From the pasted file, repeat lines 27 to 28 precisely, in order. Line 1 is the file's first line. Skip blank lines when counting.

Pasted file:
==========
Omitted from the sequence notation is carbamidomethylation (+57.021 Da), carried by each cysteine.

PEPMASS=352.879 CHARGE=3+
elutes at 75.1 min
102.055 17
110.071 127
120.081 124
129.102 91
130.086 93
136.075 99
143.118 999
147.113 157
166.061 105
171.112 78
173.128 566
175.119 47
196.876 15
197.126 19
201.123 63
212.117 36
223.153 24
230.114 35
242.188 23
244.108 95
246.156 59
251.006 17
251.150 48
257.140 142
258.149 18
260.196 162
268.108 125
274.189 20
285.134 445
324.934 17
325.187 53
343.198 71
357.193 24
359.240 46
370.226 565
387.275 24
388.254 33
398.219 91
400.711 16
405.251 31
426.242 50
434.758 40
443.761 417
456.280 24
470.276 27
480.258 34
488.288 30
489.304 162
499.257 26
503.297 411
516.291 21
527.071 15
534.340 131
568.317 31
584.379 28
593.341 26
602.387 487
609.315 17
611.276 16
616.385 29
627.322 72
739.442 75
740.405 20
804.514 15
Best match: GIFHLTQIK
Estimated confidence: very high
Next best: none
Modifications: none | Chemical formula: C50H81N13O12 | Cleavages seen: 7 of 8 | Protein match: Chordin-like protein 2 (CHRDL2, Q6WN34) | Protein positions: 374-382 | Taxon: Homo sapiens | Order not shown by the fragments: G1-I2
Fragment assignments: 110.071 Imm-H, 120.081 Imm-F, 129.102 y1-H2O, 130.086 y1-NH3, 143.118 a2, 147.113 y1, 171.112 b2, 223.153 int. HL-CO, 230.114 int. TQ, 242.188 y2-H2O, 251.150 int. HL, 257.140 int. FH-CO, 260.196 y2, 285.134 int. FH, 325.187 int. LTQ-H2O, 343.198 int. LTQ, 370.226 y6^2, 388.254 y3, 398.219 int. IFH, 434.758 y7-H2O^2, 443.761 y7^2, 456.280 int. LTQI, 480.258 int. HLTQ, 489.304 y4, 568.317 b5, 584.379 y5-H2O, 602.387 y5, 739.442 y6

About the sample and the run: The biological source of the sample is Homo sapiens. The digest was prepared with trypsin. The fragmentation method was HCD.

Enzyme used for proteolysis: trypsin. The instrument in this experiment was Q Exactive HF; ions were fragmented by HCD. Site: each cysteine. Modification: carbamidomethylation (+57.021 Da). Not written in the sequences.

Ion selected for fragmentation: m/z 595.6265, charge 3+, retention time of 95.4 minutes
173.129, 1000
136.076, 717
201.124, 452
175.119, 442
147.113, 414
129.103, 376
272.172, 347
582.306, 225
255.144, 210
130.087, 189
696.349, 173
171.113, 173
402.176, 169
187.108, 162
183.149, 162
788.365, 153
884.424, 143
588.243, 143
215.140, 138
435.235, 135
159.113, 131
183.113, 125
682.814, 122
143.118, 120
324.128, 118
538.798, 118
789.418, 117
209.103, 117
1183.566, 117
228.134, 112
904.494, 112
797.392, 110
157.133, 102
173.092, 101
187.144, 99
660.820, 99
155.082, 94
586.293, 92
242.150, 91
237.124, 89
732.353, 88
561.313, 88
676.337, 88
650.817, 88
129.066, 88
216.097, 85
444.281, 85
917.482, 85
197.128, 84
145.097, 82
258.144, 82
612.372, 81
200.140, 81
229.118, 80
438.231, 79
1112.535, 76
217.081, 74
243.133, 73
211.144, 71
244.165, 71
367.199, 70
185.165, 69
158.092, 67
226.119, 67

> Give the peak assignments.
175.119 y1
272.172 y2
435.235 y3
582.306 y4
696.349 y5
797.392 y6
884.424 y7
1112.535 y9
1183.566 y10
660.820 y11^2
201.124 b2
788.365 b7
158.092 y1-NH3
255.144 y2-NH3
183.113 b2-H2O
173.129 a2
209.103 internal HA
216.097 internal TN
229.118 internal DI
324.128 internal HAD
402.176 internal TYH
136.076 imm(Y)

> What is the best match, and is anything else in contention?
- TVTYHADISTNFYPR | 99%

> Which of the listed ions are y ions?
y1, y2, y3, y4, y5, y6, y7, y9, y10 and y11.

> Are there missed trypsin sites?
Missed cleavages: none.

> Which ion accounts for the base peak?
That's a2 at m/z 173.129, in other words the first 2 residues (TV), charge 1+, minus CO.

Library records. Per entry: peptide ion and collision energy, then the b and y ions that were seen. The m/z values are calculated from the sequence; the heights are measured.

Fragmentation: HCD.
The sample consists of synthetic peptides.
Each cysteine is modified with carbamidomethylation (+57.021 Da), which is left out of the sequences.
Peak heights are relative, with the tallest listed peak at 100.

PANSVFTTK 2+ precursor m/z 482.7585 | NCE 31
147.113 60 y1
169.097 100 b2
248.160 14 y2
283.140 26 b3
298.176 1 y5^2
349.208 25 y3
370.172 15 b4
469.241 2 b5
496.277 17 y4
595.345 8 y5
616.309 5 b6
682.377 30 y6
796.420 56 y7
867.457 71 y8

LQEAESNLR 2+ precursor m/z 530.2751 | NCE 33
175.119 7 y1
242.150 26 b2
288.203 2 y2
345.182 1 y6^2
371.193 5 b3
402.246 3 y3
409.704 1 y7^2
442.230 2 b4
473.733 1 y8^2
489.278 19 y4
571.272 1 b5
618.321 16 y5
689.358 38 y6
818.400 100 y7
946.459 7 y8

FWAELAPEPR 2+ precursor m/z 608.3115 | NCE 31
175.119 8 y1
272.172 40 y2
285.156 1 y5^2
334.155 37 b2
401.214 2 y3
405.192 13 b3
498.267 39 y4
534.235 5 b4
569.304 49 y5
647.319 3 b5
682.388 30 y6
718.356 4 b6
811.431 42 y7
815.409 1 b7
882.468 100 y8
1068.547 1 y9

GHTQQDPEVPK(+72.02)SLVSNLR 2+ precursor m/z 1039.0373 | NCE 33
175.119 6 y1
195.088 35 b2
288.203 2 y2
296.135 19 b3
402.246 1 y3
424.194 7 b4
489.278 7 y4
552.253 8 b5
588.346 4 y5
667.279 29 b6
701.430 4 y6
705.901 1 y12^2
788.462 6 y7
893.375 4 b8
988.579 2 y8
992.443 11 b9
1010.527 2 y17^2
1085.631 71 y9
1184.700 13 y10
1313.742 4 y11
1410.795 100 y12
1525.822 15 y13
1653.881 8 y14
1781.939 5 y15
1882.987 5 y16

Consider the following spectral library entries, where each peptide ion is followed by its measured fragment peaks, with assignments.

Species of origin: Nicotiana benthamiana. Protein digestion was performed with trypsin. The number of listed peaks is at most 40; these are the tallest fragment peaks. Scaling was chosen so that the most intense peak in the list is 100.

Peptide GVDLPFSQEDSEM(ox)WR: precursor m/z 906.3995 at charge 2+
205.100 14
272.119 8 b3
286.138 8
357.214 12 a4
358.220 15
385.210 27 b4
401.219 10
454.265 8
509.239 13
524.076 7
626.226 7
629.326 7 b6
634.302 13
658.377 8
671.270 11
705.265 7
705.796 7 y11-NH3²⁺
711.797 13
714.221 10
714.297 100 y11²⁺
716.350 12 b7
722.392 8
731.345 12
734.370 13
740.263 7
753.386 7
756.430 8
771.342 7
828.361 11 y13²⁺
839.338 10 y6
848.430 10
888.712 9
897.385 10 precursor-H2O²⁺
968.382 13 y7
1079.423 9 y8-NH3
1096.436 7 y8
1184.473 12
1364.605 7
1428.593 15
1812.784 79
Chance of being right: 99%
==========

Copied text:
257.140 142
258.149 18